Hurricane Rick weakens, blamed in death

MAIMI Forecasters say Hurricane Rick that once had winds up to 180 mph has weakened to a tropical storm as it approaches the southern tip of Baja California.

Meanwhile, forecasters have issued a hurricane watch for an island far south of Hawaii for Tropical Storm Neki.

Forecasters say winds from Rick have died down to 70 mph (90 kph). It was once a Category 5 storm.

As of 8 p.m. PDT Monday, the center was about 290 miles (465 km) south-southwest of Cabo San Lucas, Mexico.

Neki was about 700 miles south-southwest of Honolulu and about 670 miles east-southeast of tiny Johnston Island. It is expected to pass very close to the island as a hurricane by Wednesday.

Maximum winds were at about 40 mph.

Francisco Cota, the Los Cabos civil defense director, said the deceased 38-year-old man was standing on a rocky point fishing when he was swept away by one of the big waves Sunday. Bystanders went to help the man, but by the time they got him out of the water he was dead.

"We have established patrols on the beaches to keep people from going into the sea," Cota said. Storm shelters were being opened at local schools and patrol vehicles were making the rounds of low-lying neighborhoods with loudspeakers urging people to evacuate.

"The port is closed ... and people are getting their boats our of the bay," Cota said.

At the beach-side SolMar resort in Cabo San Lucas, manager Silvia Carlos said the hotel was taking precautions, but had not evacuated guests.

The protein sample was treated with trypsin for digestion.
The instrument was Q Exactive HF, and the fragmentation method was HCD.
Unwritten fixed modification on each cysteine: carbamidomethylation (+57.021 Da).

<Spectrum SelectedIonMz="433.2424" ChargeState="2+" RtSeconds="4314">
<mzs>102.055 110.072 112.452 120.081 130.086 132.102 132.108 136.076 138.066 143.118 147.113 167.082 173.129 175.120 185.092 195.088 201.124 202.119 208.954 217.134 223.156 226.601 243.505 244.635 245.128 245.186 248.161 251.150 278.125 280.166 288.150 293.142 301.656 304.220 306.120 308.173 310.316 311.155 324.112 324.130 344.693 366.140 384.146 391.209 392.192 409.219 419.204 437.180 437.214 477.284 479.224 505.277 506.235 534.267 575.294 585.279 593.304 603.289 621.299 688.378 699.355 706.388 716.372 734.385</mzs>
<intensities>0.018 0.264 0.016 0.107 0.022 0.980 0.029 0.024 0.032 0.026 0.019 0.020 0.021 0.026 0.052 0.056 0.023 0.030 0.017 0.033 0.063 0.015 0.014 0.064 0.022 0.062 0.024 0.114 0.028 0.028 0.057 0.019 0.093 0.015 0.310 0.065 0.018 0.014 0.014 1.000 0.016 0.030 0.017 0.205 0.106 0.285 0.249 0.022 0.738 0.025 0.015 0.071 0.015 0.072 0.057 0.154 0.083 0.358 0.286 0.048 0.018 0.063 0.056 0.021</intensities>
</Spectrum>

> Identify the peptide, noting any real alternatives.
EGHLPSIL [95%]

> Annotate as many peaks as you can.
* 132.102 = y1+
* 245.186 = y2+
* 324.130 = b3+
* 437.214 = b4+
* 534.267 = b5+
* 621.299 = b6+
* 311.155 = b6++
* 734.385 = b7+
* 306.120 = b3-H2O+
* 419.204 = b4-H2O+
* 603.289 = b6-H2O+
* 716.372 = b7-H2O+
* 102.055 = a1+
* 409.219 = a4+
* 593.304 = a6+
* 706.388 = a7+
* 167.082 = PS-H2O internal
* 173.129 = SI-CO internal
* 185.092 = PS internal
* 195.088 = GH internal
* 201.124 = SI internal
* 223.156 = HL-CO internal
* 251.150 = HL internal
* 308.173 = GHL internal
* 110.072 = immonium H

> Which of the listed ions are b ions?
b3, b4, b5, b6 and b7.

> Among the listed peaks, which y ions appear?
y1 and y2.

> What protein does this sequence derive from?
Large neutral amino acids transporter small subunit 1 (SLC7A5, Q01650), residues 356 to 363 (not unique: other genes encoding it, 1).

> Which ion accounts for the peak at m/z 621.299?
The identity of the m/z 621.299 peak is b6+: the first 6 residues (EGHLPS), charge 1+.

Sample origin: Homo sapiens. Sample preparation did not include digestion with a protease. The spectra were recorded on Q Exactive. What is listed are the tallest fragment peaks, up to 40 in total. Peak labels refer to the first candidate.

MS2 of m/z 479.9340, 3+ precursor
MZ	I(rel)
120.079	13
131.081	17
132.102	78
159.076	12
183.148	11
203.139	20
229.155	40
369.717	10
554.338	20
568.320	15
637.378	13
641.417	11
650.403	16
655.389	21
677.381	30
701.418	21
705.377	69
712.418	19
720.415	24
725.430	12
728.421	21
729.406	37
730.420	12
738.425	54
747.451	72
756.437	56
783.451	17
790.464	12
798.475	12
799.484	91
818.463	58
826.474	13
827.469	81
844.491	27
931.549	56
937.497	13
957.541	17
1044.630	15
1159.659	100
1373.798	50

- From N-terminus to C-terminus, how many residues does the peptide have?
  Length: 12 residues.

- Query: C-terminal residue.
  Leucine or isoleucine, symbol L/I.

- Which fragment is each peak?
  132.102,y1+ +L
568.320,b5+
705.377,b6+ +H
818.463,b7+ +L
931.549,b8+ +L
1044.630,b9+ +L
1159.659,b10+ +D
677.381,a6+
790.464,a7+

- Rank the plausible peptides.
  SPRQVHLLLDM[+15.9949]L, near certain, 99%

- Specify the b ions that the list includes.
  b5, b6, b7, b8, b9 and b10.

"We are covering up windows in the entranceway and sealing doors," Carlos said. "The waves are starting to get high."

Rick also threatened to disrupt a major sport-fishing tournament scheduled to start Wednesday. About 800 sports fishermen were scheduled to gather for the Bisbee's Los Cabos tournament.

About 130 boats had been scheduled to set off into the Pacific on Wednesday - the day Rick is projected to hit, but tournament organizer Clicerio Mercado said the start of the event would be postponed in hopes fishing could resume Thursday or Friday.

The mainland base that commands the detachment said Navy personnel on the island reported heavy winds and waves on Monday, but no damage or injuries.

Forecasters said a weakening Rick is likely to continue past the Baja peninsula and slam into Mexico's mainland somewhere near the resort city of Mazatlan on Thursday.

Rick was the second-strongest hurricane in the eastern North Pacific since 1966, when experts began keeping reliable records, Hurricane Center meteorologist Hugh Cobb said.

The strongest was Hurricane Linda, which generated maximum winds of 185 mph (296 kph) in September 1997.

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